Proxy drilling once again ...

// this breaks
Object.keys(new Proxy([1], {ownKeys: () => []}));
Object.getOwnPropertyNames(new Proxy([1], {ownKeys: () => []}));

// this works
Object.keys(new Proxy({v: 1}, {ownKeys: () => []}));

I've already raised the discussion and concerns in here: The Array.isArray shenanigans

I wasn't expecting now that ownKeys is also complaining a length is missing in the returned array ... there is no length in the value I want to proxy and deal with, and the fact this undocumented stuff breaks in the wild is overly-concerning to me.

MDN doesn't mention this anywhere and the issue is the same as Array.isArray: we have traps and the specs don't care about traps, they demand extra stuff that traps don't want or need to accomodate or actually it's impossible to wrap values with ease and have a consistent approach to cross realms or workers architectures without needing to branch logic for arrays VS non arrays ... this is really annoying to me and I wish it was at least better documented in the wild, thanks.

Beside that ... can we actually avoid Proxy drilling when native methods are used to check a proxied value? Are we really not missing a trap that would return the real nature of the proxied value so that all these shenanigans can be put to an end?

Thank you!

A possible proposal to me would be to add a valueOf trap that is currently not present in the specs and for the mentioned case it would be a handler like this:

const handler = {
  valueOf: target => target[0],
  ownKeys(target) {
    // this is for example purpose ... not code people should write
    // just some logic to explain how engines should use `valueOf` trap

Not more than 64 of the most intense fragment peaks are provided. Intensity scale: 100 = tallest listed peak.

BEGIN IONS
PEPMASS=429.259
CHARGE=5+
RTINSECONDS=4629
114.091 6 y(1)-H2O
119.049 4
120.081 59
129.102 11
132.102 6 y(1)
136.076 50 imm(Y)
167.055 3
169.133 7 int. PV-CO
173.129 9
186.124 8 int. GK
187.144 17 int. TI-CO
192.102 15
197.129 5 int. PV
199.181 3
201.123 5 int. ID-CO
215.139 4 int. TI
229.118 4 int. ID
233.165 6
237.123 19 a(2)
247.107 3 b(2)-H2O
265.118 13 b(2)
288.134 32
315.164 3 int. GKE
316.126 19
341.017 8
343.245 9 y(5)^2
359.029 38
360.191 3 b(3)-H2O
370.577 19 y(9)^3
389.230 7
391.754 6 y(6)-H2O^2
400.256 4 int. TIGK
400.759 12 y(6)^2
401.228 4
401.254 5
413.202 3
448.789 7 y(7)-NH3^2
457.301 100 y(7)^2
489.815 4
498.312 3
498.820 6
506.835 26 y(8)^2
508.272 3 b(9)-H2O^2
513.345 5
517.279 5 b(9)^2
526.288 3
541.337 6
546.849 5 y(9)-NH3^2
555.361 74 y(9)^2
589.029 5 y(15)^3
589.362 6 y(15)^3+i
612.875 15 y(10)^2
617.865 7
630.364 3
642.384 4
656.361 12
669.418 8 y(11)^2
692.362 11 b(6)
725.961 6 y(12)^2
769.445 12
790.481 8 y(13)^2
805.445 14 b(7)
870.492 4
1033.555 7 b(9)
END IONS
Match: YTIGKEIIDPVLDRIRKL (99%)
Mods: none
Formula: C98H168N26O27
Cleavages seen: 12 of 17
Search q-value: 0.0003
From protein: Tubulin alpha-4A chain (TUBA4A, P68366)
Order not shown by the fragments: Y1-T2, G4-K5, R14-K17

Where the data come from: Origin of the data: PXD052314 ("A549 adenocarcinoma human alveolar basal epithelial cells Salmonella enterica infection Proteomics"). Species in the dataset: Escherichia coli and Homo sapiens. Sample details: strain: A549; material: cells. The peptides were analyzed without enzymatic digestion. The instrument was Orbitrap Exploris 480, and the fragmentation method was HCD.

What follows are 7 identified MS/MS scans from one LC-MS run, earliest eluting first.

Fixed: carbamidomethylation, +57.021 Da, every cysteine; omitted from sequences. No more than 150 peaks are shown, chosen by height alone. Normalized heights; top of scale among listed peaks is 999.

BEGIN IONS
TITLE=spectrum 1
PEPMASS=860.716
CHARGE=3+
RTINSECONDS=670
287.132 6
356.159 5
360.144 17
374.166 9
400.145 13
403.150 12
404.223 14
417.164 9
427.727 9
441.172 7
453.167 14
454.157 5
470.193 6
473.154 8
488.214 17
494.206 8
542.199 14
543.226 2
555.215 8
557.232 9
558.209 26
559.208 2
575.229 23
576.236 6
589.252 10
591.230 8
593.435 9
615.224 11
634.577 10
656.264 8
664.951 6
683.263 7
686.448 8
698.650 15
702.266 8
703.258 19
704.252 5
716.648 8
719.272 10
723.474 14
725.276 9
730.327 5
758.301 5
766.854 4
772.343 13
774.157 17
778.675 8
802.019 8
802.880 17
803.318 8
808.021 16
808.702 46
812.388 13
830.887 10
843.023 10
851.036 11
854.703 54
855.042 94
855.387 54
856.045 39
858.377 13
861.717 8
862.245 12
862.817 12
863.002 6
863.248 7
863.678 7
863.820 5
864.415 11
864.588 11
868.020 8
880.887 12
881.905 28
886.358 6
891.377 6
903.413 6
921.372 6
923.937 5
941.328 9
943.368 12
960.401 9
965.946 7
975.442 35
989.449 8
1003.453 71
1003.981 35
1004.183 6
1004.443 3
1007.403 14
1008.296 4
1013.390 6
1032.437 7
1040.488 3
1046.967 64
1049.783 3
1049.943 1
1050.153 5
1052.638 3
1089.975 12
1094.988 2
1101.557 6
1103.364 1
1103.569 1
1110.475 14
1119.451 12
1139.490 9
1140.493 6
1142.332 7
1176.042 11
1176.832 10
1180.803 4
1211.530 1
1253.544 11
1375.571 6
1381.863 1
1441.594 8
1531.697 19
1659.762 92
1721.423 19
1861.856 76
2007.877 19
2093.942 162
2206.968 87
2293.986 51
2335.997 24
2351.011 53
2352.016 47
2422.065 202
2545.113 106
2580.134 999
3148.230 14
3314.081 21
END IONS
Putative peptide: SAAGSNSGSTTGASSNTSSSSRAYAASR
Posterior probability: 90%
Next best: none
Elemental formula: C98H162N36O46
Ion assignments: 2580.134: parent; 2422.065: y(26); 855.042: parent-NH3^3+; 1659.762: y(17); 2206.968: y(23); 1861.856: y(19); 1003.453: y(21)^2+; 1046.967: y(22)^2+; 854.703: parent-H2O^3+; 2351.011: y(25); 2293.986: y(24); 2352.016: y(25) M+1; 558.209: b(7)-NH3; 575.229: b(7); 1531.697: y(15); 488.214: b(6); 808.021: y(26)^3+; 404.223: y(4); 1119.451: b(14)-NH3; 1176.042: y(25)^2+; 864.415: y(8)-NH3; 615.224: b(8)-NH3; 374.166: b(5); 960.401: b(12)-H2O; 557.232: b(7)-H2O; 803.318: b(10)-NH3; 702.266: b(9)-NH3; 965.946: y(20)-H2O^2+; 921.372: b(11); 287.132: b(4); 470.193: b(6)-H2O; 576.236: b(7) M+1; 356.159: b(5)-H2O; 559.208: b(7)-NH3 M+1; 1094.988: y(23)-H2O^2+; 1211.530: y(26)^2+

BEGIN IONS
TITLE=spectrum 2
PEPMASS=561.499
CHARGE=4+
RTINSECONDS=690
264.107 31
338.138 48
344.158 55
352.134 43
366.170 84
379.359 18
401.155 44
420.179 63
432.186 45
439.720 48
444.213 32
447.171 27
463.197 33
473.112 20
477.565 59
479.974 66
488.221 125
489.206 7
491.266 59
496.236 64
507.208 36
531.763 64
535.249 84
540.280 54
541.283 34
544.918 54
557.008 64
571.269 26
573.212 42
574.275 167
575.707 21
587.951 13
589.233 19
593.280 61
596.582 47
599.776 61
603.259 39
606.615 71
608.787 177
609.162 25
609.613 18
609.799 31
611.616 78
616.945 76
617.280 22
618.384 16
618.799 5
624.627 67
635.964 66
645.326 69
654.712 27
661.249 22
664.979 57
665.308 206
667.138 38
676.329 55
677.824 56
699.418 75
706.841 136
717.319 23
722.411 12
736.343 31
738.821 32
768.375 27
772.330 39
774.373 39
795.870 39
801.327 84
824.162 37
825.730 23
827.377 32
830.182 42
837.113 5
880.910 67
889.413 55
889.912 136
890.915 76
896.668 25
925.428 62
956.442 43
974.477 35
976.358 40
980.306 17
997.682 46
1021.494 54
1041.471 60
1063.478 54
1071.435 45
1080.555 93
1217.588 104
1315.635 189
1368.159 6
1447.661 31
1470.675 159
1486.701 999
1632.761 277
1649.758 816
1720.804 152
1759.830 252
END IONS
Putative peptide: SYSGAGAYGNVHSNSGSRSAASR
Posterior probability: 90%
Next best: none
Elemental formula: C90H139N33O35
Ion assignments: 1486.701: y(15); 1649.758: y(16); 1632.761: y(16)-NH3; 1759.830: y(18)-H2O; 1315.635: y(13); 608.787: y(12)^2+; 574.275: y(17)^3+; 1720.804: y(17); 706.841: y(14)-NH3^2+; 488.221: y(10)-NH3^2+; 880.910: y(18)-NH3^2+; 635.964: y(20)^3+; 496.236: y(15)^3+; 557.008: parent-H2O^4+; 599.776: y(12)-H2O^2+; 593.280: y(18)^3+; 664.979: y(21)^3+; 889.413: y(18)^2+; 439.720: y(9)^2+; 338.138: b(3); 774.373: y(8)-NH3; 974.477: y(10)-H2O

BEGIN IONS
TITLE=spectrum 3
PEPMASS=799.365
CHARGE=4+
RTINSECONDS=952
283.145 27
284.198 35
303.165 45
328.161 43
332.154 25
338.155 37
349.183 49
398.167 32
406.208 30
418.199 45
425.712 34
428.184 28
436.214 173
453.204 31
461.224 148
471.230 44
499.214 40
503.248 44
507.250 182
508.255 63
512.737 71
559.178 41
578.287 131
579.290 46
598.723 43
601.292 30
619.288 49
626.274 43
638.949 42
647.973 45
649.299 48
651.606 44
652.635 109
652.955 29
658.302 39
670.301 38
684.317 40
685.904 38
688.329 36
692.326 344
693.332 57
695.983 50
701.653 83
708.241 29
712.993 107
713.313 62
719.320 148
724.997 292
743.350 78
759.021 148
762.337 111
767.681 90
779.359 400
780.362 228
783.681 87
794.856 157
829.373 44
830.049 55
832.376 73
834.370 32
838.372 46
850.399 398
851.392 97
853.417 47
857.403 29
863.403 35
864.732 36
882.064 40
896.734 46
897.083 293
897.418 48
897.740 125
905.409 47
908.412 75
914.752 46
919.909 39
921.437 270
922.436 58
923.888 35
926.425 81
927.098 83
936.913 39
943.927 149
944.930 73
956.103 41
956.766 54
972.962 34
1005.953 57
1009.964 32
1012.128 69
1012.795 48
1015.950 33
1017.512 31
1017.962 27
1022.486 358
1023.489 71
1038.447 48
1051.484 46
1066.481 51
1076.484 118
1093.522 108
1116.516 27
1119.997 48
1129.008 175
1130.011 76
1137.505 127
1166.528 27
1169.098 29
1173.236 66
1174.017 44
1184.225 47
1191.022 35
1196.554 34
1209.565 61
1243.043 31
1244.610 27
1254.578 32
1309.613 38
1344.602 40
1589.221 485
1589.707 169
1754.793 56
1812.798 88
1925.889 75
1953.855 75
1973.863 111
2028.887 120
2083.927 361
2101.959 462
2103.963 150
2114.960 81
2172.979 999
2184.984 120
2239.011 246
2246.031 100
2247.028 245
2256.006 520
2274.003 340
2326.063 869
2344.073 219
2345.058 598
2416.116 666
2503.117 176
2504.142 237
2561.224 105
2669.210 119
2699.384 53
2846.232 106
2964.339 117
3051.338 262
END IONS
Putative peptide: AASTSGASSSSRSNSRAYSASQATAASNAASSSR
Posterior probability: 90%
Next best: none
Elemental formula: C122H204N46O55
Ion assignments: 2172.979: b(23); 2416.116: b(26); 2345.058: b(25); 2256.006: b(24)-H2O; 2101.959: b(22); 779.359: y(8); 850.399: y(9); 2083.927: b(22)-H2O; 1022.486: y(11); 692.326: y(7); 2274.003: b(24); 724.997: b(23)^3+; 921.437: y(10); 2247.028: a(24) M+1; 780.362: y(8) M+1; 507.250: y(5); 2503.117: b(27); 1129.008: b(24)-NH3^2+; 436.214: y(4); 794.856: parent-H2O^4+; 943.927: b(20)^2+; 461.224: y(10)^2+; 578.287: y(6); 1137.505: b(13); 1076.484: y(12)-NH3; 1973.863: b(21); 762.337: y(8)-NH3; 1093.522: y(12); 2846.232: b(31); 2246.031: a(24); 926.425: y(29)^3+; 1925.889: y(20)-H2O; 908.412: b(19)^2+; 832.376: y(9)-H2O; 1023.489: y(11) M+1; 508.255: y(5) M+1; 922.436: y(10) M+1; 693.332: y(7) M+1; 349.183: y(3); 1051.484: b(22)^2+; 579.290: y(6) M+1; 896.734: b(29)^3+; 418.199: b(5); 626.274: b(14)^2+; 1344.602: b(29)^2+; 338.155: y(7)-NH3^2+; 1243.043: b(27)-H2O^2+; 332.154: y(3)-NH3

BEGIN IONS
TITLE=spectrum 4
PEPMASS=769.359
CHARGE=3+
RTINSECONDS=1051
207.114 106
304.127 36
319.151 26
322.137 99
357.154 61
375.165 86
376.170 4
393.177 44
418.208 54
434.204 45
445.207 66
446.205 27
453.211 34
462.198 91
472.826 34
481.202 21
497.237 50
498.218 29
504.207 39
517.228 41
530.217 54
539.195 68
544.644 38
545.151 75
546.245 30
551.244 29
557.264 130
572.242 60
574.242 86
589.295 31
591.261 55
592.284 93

const value = this.valueOf(target);
    return /^(?:function|object)$/.test(typeof value) && value ?
      Reflect.ownKeys(value) : [];

// this wouldn't throw ... valueOf is used to
// understand the actual Proxy value without
// drilling or magically guessing developers intents
Object.keys(new Proxy([1], handler));
Object.getOwnPropertyNames(new Proxy([1], handler));

I think this proposal could actually simplify and/or solve a lot of unexpected errors around proxies where isArray returns always true and ownKeys wants always a length for proxied arrays ... the alternative is that every documentation around Proxy actually warns users that arrays are not usable as generic wrap for logic unless the resulting logic is meant to be dealing with arrays at the end of the day.

I hope this idea is sensible and reasonable and I hope this won't end up like the previous discussion that just dismissed the issue as a whole and absolutely nothing happened in the Proxy space.

Thank you for listening.

No, there can be no way for a Proxy to forced to be identified as a Proxy.

you mean not in user-land code? because it looks like Array.isArray(proxy) && !(proxy instanceof Array) returning sometimes true and sometimes false is already a way to do that ... here I have unexpected behavior and requirements all over the place for no clear reasons and it's nowhere documented as caveat when arrays are used as the proxied value.